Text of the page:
Looking back on it now, it’s really cool to see, after so many years, robots do the stuff that Gill Pratt was excited about kicking off with the DRC. And now it’s just a thing you can buy.

Is Spot’s arm safe?

You should follow the same safety rules that you’d follow when working with Spot normally, and that’s that you shouldn’t get within two meters of the robot when it’s powered on. Spot is not a cobot. You shouldn’t hug it. Fundamentally, the places where the robot is the most valuable are places where people don’t want to be, or shouldn’t be.

We’ve seen how people reacted to earlier videos of Spot using its arm—can you help us set some reasonable expectations for what this means for Spot?

You know, it gets right back to the normal assumptions about our robots that people make that aren’t quite reality. All of this manipulation work we’re doing— the robot’s really acting as a tool. Even if it’s an autonomous behavior, it’s a tool. The robot is digging a hole because it’s got a set of instructions that say “apply this much force over this much distance here, here, and here.”

It’s not digging a hole and planting a tree because it loves trees, as much as I’d love to build a robot that works like that.

Photo: Boston Dynamics

There isn’t too much to say about the dock, except that it’s a requirement for making Spot long-term autonomous. The uncomfortable looking charging contacts that Spot impales itself on also include hardwired network connectivity, which is important because Spot often comes back home with a huge amount of data that all needs to be offloaded and processed. Docking and undocking are autonomous— as soon as the robot sees the fiducial markers on the dock, auto docking is enabled and it takes one click to settle the robot down.

During a brief remote demo, we also learned some other interesting things about Spot’s updated remote interface. It’s very latency tolerant, since you don’t have to drive the robot directly (although you can if you want to). Click a point on the camera view and Spot will move there autonomously while avoiding obstacles, meaning that even if you’re dealing with seconds of lag, the robot will continue making safe progress. This will be especially important if (when?) Spot starts exploring the Moon.

The remote interface also has an option to adjust how close Spot can get to obstacles, or to turn the obstacle avoidance off altogether. The latter functionality is useful if Spot sees something as an obstacle that really isn’t, like a curtain, while the former is useful if the robot is operating in an environment where it needs to give an especially wide berth to objects that could be dangerous to run into. “The robot’s not perfect—robots will never be perfect,” Jackowski reminds us, which is something we really (seriously) appreciate hearing from folks working on powerful, dynamic robots. “No matter how good the robot is, you should always de-risk as much as possible.”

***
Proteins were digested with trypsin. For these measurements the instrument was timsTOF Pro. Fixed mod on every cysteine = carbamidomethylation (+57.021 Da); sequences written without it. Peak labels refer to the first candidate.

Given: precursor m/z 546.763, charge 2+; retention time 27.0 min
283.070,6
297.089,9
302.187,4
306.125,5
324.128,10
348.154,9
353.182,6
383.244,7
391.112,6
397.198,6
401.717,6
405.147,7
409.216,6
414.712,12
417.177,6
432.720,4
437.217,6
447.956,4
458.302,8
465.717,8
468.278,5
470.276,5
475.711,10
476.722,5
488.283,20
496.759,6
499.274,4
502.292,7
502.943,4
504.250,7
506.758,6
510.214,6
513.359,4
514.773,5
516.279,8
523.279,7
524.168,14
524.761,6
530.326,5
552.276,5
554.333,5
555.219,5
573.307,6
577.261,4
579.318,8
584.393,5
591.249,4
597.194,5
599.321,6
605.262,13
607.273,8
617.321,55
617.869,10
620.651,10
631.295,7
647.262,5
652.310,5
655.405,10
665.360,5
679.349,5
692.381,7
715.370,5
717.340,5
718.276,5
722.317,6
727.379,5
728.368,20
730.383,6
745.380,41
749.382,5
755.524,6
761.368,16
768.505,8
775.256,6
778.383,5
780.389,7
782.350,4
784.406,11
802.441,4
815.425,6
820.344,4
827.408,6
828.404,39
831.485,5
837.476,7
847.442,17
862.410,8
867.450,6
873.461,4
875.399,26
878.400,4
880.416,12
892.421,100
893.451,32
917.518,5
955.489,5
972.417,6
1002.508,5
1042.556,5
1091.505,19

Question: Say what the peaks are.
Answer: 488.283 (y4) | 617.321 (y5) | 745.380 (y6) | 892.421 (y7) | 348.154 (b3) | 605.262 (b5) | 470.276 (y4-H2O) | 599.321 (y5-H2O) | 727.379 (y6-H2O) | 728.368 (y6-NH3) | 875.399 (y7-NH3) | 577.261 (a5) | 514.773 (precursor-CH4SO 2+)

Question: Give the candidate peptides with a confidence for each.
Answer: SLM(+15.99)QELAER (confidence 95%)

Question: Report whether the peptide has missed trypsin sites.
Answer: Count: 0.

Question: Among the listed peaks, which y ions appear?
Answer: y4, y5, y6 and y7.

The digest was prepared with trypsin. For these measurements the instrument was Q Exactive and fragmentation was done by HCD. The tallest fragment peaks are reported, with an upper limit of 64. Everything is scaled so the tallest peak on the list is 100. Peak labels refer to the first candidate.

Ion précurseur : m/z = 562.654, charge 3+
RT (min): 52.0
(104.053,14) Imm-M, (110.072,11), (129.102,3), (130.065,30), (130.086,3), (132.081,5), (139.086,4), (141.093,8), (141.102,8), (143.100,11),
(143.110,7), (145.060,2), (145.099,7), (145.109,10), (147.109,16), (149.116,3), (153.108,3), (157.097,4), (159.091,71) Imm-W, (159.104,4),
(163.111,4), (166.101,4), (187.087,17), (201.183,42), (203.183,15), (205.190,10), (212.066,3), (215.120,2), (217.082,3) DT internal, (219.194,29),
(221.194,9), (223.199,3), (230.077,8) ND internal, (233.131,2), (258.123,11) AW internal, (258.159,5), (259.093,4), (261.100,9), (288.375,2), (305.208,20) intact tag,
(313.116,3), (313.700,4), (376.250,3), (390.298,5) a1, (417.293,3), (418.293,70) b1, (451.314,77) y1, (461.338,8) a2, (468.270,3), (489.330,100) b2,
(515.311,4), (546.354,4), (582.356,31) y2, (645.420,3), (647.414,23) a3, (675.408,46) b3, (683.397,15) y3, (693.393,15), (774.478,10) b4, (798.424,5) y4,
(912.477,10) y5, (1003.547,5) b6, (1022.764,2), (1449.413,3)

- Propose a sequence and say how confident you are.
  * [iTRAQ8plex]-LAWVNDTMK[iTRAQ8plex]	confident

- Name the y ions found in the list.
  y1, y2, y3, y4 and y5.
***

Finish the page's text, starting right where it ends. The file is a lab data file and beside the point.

Another part of that de-risking is having the user let Spot know when it’s about to go up or down some stairs by putting into “Stair Mode” with a toggle switch in the remote interface. Stairs are still a challenge for Spot, and Stair Mode slows the robot down and encourages it to pitch its body more aggressively to get a better view of the stairs. You’re encouraged to use stair mode, and also encouraged to send Spot up and down stairs with its “head” pointing up the stairs both ways, but these are not requirements for stair navigation— if you want to, you can send Spot down stairs head first without putting it in stair mode. Jackowski says that eventually, Spot will detect stairways by itself even when not in stair mode and adjust itself accordingly, but for now, that de-risking is solidly in the hands of the user.

Spot’s sensor payload, which is what we were trying out for the demo, provided a great opportunity for us to hear Spot STOMP STOMP STOMPING all over the place, which was also an opportunity for us to ask Jackowski why they can’t make Spot a little quieter. “It’s advantageous for Spot to step a little bit hard for the same reason it’s advantageous for you to step a little bit hard if you’re walking around blindfolded—that reason is that it really lets you know where the ground is, particularly when you’re not sure what to expect.” He adds, “It’s all in the name of robustness— the robot might be a little louder, but it’s a little more sure of its footing.”

Boston Dynamics isn’t yet ready to disclose the price of an arm-equipped Spot, but if you’re a potential customer, now is the time to contact the Boston Dynamics sales team to ask them about it. As a reminder, the base model of Spot costs US $74,500, with extra sensing or compute adding a substantial premium on top of that.

There will be a livestream launch event taking place at 11am ET today, during which Boston Dynamics’ CEO Robert Playter, VP of Marketing Michael Perry, and other folks from Boston Dynamics will make presentations on this new stuff. It’ll be live at this link, or you can watch it below. Continue reading

Posted in Human Robots